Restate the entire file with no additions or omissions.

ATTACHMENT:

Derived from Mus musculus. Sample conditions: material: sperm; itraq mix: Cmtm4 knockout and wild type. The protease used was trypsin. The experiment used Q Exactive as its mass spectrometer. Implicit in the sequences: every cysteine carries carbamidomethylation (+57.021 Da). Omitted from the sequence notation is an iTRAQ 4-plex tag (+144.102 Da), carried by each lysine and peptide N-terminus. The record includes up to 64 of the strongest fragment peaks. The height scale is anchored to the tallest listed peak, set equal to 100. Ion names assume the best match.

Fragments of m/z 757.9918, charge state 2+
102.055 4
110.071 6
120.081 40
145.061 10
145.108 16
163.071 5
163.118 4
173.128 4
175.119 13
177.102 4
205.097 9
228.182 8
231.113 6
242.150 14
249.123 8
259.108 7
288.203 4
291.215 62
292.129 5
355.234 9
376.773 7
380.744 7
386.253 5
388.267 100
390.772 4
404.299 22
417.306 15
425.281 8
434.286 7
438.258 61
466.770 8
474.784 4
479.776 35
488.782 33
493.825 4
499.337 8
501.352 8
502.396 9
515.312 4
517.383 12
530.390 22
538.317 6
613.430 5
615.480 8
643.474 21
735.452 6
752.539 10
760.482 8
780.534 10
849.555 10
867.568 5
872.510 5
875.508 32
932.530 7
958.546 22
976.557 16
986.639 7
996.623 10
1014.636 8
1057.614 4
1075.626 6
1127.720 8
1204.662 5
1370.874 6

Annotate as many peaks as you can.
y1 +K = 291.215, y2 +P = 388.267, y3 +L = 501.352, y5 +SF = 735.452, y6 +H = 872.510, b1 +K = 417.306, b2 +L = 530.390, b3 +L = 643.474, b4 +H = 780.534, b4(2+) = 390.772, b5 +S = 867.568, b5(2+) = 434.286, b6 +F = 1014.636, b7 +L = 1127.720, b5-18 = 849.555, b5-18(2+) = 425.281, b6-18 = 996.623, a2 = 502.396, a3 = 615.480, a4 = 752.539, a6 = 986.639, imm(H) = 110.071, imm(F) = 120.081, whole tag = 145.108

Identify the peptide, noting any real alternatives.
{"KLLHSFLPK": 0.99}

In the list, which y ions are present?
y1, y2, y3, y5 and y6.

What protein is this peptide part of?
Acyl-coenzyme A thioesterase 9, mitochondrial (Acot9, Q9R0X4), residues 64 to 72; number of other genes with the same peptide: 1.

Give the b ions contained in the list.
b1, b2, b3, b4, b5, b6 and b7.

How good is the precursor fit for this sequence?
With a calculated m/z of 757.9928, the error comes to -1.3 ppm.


Derived from Mus musculus. Sample conditions: material: sperm; itraq mix: Cmtm4 knockout and wild type. The protease used was trypsin. The experiment used Q Exactive as its mass spectrometer. Implicit in the sequences: every cysteine carries carbamidomethylation (+57.021 Da). Omitted from the sequence notation is an iTRAQ 4-plex tag (+144.102 Da), carried by each lysine and peptide N-terminus. The record includes up to 64 of the strongest fragment peaks. The height scale is anchored to the tallest listed peak, set equal to 100. Ion names assume the best match.

Fragments of m/z 757.9918, charge state 2+
102.055 4
110.071 6
120.081 40
145.061 10
145.108 16
163.071 5
163.118 4
173.128 4
175.119 13
177.102 4
205.097 9
228.182 8
231.113 6
242.150 14
249.123 8
259.108 7
288.203 4
291.215 62
292.129 5
355.234 9
376.773 7
380.744 7
386.253 5
388.267 100
390.772 4
404.299 22
417.306 15
425.281 8
434.286 7
438.258 61
466.770 8
474.784 4
479.776 35
488.782 33
493.825 4
499.337 8
501.352 8
502.396 9
515.312 4
517.383 12
530.390 22
538.317 6
613.430 5
615.480 8
643.474 21
735.452 6
752.539 10
760.482 8
780.534 10
849.555 10
867.568 5
872.510 5
875.508 32
932.530 7
958.546 22
976.557 16
986.639 7
996.623 10
1014.636 8
1057.614 4
1075.626 6
1127.720 8
1204.662 5
1370.874 6

Annotate as many peaks as you can.
y1 +K = 291.215, y2 +P = 388.267, y3 +L = 501.352, y5 +SF = 735.452, y6 +H = 872.510, b1 +K = 417.306, b2 +L = 530.390, b3 +L = 643.474, b4 +H = 780.534, b4(2+) = 390.772, b5 +S = 867.568, b5(2+) = 434.286, b6 +F = 1014.636, b7 +L = 1127.720, b5-18 = 849.555, b5-18(2+) = 425.281, b6-18 = 996.623, a2 = 502.396, a3 = 615.480, a4 = 752.539, a6 = 986.639, imm(H) = 110.071, imm(F) = 120.081, whole tag = 145.108

Identify the peptide, noting any real alternatives.
{"KLLHSFLPK": 0.99}

In the list, which y ions are present?
y1, y2, y3, y5 and y6.

What protein is this peptide part of?
Acyl-coenzyme A thioesterase 9, mitochondrial (Acot9, Q9R0X4), residues 64 to 72; number of other genes with the same peptide: 1.

Give the b ions contained in the list.
b1, b2, b3, b4, b5, b6 and b7.

How good is the precursor fit for this sequence?
With a calculated m/z of 757.9928, the error comes to -1.3 ppm.